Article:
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Wednesday, 17 August 2011

Old flames: part 4

I still had a hankering for 'proper' touring, so when a friend offered me a BMW R75/6 fairly cheaply, I bought it and sold the SR.

Not the actual bike, but the same colour. The one I bought had just returned from a trip round France and Spain, and the seller had added a non-matching Avon fairing for the trip.

This is the only photo I have of this bike and it must have been taken not long after I'd bought it. You can see the patched up fairing and cracked headlight. It might have been a bit tatty, but this bike was to open up whole new worlds to me!
Soon after buying it, I took the fairing off and repaired it (learning how to work with glass fibre in the process. Rule 1 - don't sniff the resin!), then sprayed it to (roughly) match the bike. A new headlight and a few other bits and pieces, and the bike was ready for the road.
It was a lot more powerful than the SR, and the fairing and comfortable saddle meant that it was a superb long distance tourer. The hard panniers and big tank helped too, and made up for the poor handling and brakes, and that nervous 'skittish' feeling you got when riding in the wet. I was also a bit crude (aaaargh! That gearbox!) and the spares were unbelievably expensive, but I got to like its charms. A few camping trips to the Highlands proved its worth, and it was time for 'The Big Trip!'
At the time I was working for the council and got the whole month of July off as a holiday, so my friend and I planned on going to France on our bikes. About 3 weeks before we were due to go he pulled out because his mother wouldn't let him go! Yes, a 24 year old man didn't go on holiday because his Mum wouldn't let him!
This left me at a bit of a loose end until another friend offered to go. He'd been to France before and could speak some French, was really into camping and mountaineering (so had good kit), and was on holiday from University. Only downside was that he couldn't ride a bike (so had to come as a pillion), and had never been any distance on the back of a bike (just round the block a couple of times). Undaunted, he borrowed a helmet and bought a secondhand Belstaff jacket, and we were ready to go!
Except we didn't have a plan other than to meet up with some friends who were in the Netherlands at some point.
So the first day were rode from Glasgow to just outside Dover (c.500 miles) where we camped, then up the next morning to head to the ferry terminal where 15 minutes later we were on a boat heading for France (no security problems then).
The next three weeks were spent riding around aimlessly, visiting places that looked interesting, including riding through Paris city centre (not as crazy as people had told us), and heading to the South Coast, which was VERY hot, very expensive, and very busy. However, it was really nice and full of stunningly attractive women, frequently topless on the beaches. (Not the sort of thing we were used to seeing in Glasgow).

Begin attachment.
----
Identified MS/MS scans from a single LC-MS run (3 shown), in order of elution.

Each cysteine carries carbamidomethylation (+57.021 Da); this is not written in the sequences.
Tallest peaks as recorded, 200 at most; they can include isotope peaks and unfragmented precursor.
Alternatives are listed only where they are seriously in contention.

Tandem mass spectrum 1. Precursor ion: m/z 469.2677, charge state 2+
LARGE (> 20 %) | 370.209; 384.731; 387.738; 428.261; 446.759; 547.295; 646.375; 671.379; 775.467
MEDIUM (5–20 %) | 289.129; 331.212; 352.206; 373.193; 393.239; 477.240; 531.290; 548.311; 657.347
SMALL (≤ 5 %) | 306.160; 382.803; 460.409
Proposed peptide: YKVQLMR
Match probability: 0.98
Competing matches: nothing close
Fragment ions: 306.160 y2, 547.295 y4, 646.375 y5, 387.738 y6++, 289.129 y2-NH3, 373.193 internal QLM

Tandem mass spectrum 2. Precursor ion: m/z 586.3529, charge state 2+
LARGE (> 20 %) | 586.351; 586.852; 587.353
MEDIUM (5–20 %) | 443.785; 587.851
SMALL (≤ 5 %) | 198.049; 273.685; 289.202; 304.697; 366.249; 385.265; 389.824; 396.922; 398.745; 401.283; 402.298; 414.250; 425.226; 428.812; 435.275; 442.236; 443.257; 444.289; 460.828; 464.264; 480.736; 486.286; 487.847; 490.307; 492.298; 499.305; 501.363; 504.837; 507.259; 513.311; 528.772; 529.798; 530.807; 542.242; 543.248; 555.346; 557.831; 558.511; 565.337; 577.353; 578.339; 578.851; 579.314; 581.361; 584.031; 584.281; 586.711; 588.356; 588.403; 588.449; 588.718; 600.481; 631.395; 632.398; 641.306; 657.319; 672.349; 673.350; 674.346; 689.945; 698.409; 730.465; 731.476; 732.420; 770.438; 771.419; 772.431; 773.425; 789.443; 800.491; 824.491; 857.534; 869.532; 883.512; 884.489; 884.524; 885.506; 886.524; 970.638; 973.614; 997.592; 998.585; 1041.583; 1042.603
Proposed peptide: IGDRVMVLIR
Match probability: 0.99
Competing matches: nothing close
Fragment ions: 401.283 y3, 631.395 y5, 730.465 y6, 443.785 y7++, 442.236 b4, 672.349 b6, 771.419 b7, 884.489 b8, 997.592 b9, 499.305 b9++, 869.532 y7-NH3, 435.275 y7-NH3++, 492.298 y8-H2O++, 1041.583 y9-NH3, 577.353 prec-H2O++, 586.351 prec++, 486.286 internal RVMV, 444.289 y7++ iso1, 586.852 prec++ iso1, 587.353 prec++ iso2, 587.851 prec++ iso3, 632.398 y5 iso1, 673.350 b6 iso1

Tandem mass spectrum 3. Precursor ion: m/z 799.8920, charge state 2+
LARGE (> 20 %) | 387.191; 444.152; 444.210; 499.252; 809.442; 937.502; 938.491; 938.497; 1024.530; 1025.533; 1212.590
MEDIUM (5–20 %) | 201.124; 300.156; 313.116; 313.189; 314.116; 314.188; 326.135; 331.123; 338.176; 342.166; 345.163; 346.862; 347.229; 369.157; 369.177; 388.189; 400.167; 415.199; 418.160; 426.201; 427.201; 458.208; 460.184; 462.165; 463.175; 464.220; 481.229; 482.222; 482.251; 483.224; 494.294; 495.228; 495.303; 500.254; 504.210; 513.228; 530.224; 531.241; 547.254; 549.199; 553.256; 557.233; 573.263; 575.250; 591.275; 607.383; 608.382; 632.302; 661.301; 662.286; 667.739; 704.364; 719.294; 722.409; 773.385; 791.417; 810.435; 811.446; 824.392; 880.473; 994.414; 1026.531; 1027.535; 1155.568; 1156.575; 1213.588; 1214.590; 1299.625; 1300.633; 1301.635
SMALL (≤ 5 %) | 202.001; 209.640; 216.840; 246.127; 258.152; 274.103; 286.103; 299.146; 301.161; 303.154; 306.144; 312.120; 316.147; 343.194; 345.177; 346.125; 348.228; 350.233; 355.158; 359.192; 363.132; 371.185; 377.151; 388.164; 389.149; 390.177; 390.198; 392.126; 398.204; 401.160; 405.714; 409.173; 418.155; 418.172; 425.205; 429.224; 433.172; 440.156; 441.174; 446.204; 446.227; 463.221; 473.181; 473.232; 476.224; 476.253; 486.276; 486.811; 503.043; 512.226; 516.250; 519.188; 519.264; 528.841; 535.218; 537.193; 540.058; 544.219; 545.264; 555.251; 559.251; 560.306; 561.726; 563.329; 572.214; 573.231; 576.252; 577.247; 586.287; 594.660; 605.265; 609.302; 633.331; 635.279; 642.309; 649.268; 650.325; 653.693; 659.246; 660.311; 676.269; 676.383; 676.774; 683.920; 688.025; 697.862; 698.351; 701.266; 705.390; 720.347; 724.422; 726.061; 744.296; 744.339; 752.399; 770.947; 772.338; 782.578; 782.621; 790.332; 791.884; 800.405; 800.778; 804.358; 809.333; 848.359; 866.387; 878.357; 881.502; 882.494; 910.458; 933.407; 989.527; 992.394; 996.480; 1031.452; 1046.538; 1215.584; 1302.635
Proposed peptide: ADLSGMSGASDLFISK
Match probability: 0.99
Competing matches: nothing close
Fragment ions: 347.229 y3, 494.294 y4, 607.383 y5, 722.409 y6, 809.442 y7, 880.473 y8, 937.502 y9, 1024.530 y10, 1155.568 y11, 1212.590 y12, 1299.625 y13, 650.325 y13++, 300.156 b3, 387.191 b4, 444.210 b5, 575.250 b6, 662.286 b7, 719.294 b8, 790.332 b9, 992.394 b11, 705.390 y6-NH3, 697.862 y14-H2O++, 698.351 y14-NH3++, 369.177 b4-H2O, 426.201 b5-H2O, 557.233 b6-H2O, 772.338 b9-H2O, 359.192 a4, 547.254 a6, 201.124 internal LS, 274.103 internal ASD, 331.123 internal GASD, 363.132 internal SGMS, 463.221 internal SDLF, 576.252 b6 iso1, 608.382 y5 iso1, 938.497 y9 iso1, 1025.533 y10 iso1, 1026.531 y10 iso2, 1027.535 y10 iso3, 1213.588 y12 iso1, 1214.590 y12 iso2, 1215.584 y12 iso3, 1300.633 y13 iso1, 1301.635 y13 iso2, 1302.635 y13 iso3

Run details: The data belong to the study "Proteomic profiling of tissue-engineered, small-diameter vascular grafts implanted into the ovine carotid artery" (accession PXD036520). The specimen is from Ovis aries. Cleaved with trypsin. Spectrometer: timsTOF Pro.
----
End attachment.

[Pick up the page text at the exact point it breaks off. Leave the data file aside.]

We headed north along the Route Napoleon, and made out way to Haarlem, near Amsterdam, where we spent a few days with friends. Then it was to the ferry at Rotterdam for Hull and the ride home.
The following year the same friend and I went for 4 weeks touring France, Germany (including a ride through the DDR to go to a rally in West Berlin), Austria, Switzerland, and back through France. Near Calais the bike started running on one cylinder and misfiring a lot, and I barely made it onto the ferry. Once in Dover, I spent a full day trying to repair it to no avail, so ended up hiring a van and driving home through the night with the bike in the back (don't ask how much that cost!) Once home I decided to 'rebuild the bike'.
After a LOT of searching I found the cause of the problem was part of the cage of one of the rocker needle bearings was missing allowing the needles to slip out slightly and occasionally hold the exhaust valve open. The missing part was exactly the same size and shape as the tip of the tool kit screwdriver, so it pointed towards what a previous owner had used to drive a bearing into place! Hmmm! Other than replacing leaky gaskets and rusty push rod tubes (a common job on a BMW twin), the only other mod to the engine was Lucas Rita electronic ignition.
The rest of the bike was stripped, cleaned up and repainted as necessary, and I borrowed a proper spray gun and resprayed the bike a rather fetching silver and red. (Wish I had a photo). I also converted it to twin front discs with bits from a breaker (brake now just crap rather than really crap!), and I replaced most of the nuts and bolts with stainless. I also spent a fortune of bolt on goodies from a company called 'Ultimate Source' who specialised in BMW parts including a fork brace, alloy top yolk, and fork improvements, which together with the 'Girling Gas Shocks' I fitted to the rear improved the handling somewhat.
Although I didn't go abroad again on the bike (I'd bought a flat and the mortgage ate up most of my money), I did go lots of camping trips on it. Eventually however, it started to get a bit 'worn' and really needed an engine rebuild and a new clutch (amongst other bits) and when I priced them it came to £1500!!! As it was still running OK, I advertised it in the paper for £500 'for quick sale' and a guy offered me £525! I don't think he'd got the hang of haggling, but I wasn't going to complain! By this time I also had 'Old flame no: 5' my second CB 200, and when I got offered a better paid job (or so I thought), it was time for 'Old flame No. 6'.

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